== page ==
How Would You Test A Lift?


(Heather) #1

This post is completely inspired by a very fun journey at TestBash Manchester!

You know when you get on a lift and you see a sign similar to this:

The fun started when I was explaining that I appeared to be testing the lift in my hotel every time I stood in it. The first time I got on, just me by myself, it told me that the lift was full and needed to be emptied. The second time I got on, I pressed floor 13, no other button was highlighted on the panel. The lift stopped at floor 10 and told me it was floor 13. I was so confused that I didn’t manage to get out of the lift, the door closed and it started going down. You can see why I started to take the 13 flights of stairs to the room instead :sweat_smile:

Then we were leaving a meetup, someone pointed to the sign saying how many people the lift could take. As is going to happen with a group of testers, we tested the theory. You can see the results in the picture. This lift seemed to function perfectly fine with the load we tested. It announced the correct floors, we were delivered safely to the exit.

What other ideas would you have for how to test a lift?


(Will) #2

of note there’s a book about testing lifts: https://en.wikipedia.org/wiki/The_Intuitionist
(It is a good read as well)

Other things to test:

  • Reset mechanisms for floor commands
  • Effect of jumping up and down (temporarily increasing load)
  • Pressing all the buttons
  • Effect of repeatedly opening and closing the lift doors (do they have a limit, does the lift give up and just close the doors etc.)
  • Psychological effects of lift music versions of various genres (lift music Bohemian Rhapsody for example…)

(Augusto) #3

This is contextual as a single elevator in a 3 floor building solves different problems than 10 parallel lifts in a 50 storey building or an elevator in a hospital or one in a nuclear plant but I’ll try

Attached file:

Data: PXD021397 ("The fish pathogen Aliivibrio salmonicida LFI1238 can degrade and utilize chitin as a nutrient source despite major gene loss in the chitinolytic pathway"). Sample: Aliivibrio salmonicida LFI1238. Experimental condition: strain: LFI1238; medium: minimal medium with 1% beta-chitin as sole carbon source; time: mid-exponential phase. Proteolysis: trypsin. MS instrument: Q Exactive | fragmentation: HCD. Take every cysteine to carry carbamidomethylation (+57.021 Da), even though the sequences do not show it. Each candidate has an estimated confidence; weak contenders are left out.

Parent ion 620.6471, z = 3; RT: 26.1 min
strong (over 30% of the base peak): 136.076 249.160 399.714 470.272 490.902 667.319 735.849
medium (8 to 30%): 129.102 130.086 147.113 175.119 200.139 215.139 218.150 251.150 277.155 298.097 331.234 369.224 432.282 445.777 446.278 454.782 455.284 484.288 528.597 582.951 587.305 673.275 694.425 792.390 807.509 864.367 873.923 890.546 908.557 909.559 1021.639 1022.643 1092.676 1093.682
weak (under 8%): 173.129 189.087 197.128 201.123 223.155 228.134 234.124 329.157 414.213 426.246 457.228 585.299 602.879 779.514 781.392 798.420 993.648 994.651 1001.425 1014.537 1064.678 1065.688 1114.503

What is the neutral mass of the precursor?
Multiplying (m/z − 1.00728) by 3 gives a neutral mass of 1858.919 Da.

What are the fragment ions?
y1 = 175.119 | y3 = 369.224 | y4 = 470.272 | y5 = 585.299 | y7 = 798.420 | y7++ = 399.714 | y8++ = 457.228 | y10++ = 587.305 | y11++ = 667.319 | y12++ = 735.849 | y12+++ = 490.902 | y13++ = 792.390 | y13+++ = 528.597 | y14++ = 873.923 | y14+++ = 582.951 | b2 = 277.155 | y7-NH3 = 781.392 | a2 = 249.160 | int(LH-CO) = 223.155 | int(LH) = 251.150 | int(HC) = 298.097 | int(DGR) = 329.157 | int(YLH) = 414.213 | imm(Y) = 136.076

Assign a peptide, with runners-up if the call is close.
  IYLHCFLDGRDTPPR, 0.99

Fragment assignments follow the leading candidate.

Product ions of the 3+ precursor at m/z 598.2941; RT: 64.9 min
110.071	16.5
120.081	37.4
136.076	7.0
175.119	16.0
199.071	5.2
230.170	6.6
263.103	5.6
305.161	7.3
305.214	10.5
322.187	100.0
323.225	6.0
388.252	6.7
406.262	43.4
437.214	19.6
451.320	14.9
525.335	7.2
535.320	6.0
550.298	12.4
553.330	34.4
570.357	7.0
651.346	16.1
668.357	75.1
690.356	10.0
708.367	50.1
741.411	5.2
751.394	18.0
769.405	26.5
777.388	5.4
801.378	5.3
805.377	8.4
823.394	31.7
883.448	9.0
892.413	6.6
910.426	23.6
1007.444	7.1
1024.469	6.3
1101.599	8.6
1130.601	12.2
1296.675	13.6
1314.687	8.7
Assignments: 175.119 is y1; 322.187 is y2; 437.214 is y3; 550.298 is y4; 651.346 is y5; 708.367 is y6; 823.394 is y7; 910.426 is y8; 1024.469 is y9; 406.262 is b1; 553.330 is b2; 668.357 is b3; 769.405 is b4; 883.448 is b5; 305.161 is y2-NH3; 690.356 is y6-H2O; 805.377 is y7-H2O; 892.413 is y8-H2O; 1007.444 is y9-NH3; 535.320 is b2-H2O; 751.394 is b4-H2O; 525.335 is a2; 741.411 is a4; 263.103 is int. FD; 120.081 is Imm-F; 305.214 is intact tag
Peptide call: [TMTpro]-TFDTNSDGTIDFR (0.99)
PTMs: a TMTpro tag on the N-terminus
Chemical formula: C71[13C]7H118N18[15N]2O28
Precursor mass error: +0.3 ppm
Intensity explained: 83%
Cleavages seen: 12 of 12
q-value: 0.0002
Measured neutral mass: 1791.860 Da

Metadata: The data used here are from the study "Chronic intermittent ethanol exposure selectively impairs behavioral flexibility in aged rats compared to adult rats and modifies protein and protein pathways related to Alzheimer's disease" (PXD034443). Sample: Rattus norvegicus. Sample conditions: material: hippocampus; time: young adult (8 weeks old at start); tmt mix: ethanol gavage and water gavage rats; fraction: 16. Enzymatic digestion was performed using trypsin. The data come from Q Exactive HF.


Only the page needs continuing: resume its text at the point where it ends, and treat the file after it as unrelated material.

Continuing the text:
Beyond checking whether I can go up and down and stop at the floor I select…
I would check whether the alarm bell button can be pressed unwittingly by lying over it (think a crowded lift)
I would check what happens pressing multiple buttons at the same time
I would check whether the lift is accessible to visually impaired customers
I would check whether the lift is accessible to hearing impaired customers
I would check whether if I press the alarm button somebody shows up for real
I would check what happens in case the electricity goes out
I would check that the doors stop closing and reopen if an object is obstructing them
I would check how long it takes before somebody is alerted when an object stops the door from closing after
I would check whether the elevator stops working in the presence of fire or fire alarm

On the component basis
I would check if the specifications of the cables can support the load it’s meant to support
I would check if the materials are flame resistant

Feature request:
Please allow me to undo when I pressed the wrong button, maybe by pressing it again


(Ihor) #4

Main thing is not to do stress testing. Lifts are dangerous mechanisms, take care.

Sometimes there is a requirement that lift should not operate with too few weight - child should not have possibility to elevate alone.
Lets say according to speck minimum is 40 kilos and maximum is 850 kilos.
Cases:
40 kilos - lift operates ok
39 kilos - lift alarms - too few weight (call your parents, kid)
1 kilo - lift alarms - too few weight (call your parents, kid)
0 kilo - lift alarms - too few weight (call your parents, kid)
41 kilos - lift operates ok
80 kilos - lift operates ok
850 kilos - lift operates ok
851 kilos - lift alarms too big weight
1500 kilos - lift alarms too big weight (it is not failing down, but standing still and alarms)